A few weeks ago, Michael Bay appeared as a guest judge on the FOX reality series, "On the Lot," where a handful of aspiring filmmakers compete for a $1-million development deal at Dreamworks Pictures. Bay might be making big-budget studio fare, but he has no business instructing anyone on how good movies are made. Case in point: "Transformers," an abysmal, mind-numbing adaptation of the popular Hasbro/Takara toy line, a merchandising bonanza that spawned a 1980s cartoon series.
Snazzy, photorealistic CGI meshes seamlessly with live-action surroundings and characters, but it is nothing more than empty flash without a soul. Amazing, how hundreds of millions of dollars can go into making a finished product that doesn't offer one solitary second of wonder, momentum, tension, or authentic emotion. Instead, the money has been spent to service an awful hack-job script, dialogue so hokey one almost cannot believe their ears at times, a trainwreck of derivative characters too flimsy to even be described as cardboard, and sporadic overblown action that proves indecipherable chaos and shaky camerawork does not an exciting sequence make.
The mess of a story is at once simplistic and baffling. Two warring alien tribes, the good-guy Autobots and malevolent Decepticons, have made their way to earth, their transforming abilities allowing them to pose undetected as transportation vehicles and electronic equipment. The Decepticons are out to locate a cube with the powers to allow them to rule the universe, and their one link to finding it is hidden in a pair of eye glasses owned by 16-year-old Sam Witwicky (Shia LaBeouf), the descendant of an explorer who came upon one of the robots hidden in the ice of Antarctica in the 1800s.
Naturally, the Autobots want to stop the Decepticons, and they've already got a leg up: one of them, Bumblebee, is Sam's new Chevy Camaro. Helping out Sam on the human side are Mikaela (Megan Fox), a beautiful classmate whom he has a crush on; Capt. Lennox (Josh Duhamel) and Sgt. Epps (Tyrese Gibson), soldiers who stumble upon the Decepticons in the Middle East; and Secretary of Defense John Keller (Jon Voight) and Australian supermodel-cum-information hacker Megan (Rachael Taylor).
Just last week in my review for "Live Free or Die Hard
," it was noted that a summer action picture does not require a great screenplay as long as it provides the requisite thrills one expects. That film succeeded by accomplishing just that. "Transformers," however, does nothing right. The script by Roberto Orci and Alex Kurtzman (2006's "Mission: Impossible III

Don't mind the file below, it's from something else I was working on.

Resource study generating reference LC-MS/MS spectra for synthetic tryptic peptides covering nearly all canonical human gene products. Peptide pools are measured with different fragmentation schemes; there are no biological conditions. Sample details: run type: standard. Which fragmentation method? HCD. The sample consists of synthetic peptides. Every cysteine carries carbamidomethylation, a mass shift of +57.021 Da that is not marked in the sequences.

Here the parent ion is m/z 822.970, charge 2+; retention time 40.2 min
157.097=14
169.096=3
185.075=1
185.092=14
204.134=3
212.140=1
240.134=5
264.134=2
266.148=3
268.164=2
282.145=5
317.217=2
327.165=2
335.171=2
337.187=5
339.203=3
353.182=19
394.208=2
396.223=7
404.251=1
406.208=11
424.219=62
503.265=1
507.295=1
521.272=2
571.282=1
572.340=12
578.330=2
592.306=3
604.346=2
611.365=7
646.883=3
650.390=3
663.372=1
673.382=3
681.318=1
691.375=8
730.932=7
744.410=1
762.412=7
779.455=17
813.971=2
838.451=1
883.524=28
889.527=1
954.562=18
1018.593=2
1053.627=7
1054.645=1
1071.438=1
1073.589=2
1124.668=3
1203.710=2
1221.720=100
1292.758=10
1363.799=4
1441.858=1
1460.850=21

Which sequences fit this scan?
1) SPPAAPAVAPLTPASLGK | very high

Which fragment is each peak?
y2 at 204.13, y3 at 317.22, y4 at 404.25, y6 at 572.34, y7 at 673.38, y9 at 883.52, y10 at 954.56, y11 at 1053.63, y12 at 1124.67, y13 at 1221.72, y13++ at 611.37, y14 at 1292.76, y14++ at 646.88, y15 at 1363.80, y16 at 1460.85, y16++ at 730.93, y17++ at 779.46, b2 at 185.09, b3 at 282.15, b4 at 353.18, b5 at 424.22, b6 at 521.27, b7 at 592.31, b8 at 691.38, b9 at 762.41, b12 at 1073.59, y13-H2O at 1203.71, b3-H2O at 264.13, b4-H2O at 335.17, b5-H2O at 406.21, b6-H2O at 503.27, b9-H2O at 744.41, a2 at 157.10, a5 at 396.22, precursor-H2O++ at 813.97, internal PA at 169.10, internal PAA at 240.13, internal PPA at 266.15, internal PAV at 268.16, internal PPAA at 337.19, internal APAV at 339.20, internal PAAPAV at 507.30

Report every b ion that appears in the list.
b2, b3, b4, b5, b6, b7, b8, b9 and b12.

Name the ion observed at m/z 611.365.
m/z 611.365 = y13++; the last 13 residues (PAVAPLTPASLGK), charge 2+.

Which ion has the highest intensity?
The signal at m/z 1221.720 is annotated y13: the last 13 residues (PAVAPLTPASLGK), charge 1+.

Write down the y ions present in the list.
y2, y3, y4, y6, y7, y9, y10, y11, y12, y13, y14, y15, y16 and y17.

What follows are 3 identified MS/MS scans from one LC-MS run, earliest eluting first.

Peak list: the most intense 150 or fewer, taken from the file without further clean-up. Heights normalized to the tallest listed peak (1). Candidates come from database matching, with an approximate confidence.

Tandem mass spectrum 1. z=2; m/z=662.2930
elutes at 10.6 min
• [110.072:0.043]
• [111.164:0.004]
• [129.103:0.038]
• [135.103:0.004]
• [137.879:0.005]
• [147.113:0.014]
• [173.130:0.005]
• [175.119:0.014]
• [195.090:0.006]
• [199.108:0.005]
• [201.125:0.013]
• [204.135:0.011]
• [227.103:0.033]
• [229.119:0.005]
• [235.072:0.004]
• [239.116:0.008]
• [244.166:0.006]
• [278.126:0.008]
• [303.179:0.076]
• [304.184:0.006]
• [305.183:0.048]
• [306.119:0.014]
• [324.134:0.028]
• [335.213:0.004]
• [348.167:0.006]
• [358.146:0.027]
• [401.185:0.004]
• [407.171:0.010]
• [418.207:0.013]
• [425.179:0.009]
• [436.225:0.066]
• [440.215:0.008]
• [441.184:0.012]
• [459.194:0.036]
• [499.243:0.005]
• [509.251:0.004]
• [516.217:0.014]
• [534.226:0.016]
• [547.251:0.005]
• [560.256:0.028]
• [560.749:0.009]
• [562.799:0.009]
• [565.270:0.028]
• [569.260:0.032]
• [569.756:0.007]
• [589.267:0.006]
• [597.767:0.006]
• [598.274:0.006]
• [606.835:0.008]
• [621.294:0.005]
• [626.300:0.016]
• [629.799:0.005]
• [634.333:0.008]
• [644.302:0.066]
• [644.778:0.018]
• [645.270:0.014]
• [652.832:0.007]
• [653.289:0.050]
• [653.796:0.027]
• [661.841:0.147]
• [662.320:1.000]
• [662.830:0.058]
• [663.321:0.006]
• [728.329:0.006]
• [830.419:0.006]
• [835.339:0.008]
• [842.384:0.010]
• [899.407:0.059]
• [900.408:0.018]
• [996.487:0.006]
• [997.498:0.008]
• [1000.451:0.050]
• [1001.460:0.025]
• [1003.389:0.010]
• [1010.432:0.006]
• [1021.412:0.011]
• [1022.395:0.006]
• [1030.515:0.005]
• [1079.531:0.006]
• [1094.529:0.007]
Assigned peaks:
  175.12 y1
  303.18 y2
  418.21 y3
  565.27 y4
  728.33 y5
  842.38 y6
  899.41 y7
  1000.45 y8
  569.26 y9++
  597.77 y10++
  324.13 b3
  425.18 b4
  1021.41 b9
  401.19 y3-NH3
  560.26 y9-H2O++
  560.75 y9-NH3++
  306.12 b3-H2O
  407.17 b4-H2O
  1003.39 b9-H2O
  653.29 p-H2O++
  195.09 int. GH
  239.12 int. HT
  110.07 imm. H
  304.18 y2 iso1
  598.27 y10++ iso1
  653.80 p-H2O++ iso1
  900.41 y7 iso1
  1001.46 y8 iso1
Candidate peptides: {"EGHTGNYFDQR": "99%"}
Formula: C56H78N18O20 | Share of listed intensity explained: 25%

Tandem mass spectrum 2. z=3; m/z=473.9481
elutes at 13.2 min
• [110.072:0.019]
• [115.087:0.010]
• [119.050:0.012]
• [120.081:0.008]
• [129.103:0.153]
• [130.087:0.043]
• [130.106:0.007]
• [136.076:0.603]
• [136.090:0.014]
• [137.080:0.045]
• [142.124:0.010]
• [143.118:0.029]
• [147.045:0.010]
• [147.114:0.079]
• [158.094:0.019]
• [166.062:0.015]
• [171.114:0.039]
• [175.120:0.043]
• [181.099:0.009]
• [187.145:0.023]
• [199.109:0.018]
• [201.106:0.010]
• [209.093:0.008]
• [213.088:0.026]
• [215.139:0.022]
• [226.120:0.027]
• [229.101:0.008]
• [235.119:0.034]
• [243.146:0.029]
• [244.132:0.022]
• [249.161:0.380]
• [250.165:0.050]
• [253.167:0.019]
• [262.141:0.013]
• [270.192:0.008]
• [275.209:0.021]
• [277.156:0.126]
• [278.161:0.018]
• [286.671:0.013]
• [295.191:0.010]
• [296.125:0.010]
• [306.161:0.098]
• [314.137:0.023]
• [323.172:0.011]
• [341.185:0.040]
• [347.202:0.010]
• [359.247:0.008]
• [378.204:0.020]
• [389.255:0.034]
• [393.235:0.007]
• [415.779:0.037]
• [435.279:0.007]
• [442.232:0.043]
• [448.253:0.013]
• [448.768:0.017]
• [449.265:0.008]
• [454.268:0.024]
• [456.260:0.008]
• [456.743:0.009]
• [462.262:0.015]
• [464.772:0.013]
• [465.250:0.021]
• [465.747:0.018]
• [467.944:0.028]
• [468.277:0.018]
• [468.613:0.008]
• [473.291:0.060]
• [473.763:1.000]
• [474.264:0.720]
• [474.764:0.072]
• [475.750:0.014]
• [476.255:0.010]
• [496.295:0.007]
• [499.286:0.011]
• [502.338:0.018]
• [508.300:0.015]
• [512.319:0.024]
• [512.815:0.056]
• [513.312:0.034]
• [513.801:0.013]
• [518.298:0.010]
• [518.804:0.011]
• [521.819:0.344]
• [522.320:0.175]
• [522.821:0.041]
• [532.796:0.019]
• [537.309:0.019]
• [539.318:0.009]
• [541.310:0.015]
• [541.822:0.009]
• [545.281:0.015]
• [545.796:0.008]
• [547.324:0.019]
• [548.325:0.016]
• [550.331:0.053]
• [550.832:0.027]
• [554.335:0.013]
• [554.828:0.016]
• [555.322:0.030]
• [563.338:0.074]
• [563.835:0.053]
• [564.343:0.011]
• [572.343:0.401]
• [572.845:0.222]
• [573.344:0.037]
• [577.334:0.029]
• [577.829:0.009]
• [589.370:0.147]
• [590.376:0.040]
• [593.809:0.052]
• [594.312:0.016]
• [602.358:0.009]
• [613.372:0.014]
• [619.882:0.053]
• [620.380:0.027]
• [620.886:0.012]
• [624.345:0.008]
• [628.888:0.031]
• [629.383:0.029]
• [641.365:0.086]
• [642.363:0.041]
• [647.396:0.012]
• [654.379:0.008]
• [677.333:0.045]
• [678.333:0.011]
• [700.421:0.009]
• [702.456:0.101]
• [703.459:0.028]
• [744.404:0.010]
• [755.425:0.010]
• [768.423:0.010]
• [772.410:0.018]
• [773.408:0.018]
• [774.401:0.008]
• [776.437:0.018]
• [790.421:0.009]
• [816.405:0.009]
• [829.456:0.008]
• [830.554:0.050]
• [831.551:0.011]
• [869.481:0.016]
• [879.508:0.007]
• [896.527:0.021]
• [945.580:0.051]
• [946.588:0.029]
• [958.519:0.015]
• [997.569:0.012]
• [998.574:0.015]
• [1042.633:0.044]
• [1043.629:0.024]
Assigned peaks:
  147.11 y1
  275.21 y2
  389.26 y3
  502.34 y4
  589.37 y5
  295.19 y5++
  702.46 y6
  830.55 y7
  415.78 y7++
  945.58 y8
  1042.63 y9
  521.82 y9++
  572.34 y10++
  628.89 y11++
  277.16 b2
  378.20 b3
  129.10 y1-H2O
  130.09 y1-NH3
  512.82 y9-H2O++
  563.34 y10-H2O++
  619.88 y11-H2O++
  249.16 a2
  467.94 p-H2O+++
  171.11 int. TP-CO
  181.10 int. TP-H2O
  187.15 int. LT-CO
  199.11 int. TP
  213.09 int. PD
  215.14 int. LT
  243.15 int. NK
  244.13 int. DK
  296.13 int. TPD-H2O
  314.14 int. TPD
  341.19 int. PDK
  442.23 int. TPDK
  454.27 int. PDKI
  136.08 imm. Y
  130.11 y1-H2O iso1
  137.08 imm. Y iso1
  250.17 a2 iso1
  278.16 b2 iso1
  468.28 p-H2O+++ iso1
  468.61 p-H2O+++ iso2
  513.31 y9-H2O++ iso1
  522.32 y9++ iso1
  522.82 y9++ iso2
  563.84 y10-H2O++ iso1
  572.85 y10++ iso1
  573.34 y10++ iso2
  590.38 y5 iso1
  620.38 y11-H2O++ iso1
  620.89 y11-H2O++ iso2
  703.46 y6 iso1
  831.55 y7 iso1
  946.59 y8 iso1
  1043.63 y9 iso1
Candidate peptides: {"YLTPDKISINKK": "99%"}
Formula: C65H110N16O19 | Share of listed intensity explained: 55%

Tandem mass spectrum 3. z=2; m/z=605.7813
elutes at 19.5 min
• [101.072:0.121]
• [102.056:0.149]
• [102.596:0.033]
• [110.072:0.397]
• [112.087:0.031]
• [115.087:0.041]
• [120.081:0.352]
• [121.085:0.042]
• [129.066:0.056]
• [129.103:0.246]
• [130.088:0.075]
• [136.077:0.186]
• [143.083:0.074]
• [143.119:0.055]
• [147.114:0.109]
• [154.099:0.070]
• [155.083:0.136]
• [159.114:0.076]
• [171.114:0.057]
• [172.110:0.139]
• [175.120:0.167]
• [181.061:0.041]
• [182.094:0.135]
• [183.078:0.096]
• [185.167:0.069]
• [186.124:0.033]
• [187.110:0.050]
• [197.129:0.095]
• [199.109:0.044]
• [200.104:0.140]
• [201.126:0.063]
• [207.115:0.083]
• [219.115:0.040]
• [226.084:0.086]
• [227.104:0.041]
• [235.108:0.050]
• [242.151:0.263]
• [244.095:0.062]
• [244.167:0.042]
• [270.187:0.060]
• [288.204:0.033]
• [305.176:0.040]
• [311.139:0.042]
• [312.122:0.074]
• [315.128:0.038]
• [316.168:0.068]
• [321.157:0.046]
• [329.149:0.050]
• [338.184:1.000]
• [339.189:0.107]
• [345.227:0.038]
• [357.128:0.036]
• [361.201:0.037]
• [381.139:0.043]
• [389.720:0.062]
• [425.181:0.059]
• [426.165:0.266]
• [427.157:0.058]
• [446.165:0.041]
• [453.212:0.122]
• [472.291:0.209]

") is beyond terrible and on a plane all its own, throwing pitiful comic relief (sassy black grandmas, a drunken mother); kid-friendly gags (a dog pees on one of the transformers, who worries about getting rusted); large helpings of violence and sexual innuendo (including an extensive conversation about masturbation), and manipulative melodrama (Capt. Lennox has a baby at home he hasn't gotten to see in person, boo-hoo) into a melting pot of astonishing ineptitude.
Director Michael Bay (2005's "The Island
") is primarily the one to blame for the putrid outcome of "Transformers." He is the one at the helm, and as the showrunner has decided to recycle a laughably imitative and jingoistic music score that could very well be the same one used in 1998's "Armageddon," as well as slow-motion shots of people getting out of vehicles or running from destruction that are so haphazardly cliché they earn giggles out of their sheer ham-fisted audacity. The action scenes, a bombarding orgy of disorganization and fury, showcase expert visual effects work, rhythmless editing and amateurish cinematography. On the evidence here, Bay hasn't a clue how to orchestrate grand set-pieces and milk them for suspense or interest. Additionally, the characters are apparently all indestructible, so the chance to build unease or at least a palpable threat is moot. It might have helped a little had there been someone whose fate was worth caring about, but they're all such one-note creations it's hard to muster up the barest of enthusiasm.
The acting is predominately dreadful. Josh Duhamel (2006's "Turistas
") and Tyrese Gibson (2006's "Annapolis
") emote with the passion of inanimate G.I. Joe figures as soldiers Lennox and Epps. Rachael Taylor (2006's "See No Evil
") looks and acts like she should be walking a runway, not working for the Pentagon. Jon Voight (2006's "Glory Road
") sleepwalks his way through the role of Defense Secretary John Keller. Megan Fox (2004's "Confessions of a Teenage Drama Queen
") is objectified by the camera as Mikaela, forced to act with her cleavage rather than a personality. And poor Shia LaBeouf (2007's "Disturbia
") struggles to keep a straight face and make lemonade out of lemons as the heroic Sam. He keeps his dignity intact, quite a feat considering the words he is forced to say are consistent howlers.
Too silly and juvenile to be taken seriously and so earnest it can only be viewed as drama gone wrong, "Transformers" beats out the abominable likes of "Fantastic Four: Rise of the Silver Surfer
" and "Pirates of the Caribbean: At World's End
" as the lowest of the low in this year's summer movie sweepstakes. As fake as press-on nails and as misguided as a blind dog abandoned in the wild, the film sits immobile amidst the would-be whiz-bang explosions and robot battles and freeway chases, each one more paralyzingly mechanical and outright boring than the next. When heartfelt memories of 1998's "Godzilla" dance in an audience member's head during a like-minded blockbuster invasion movie, you know something has gone alarmingly awry. "Transformers" is useless, a garbage heap with a price tag.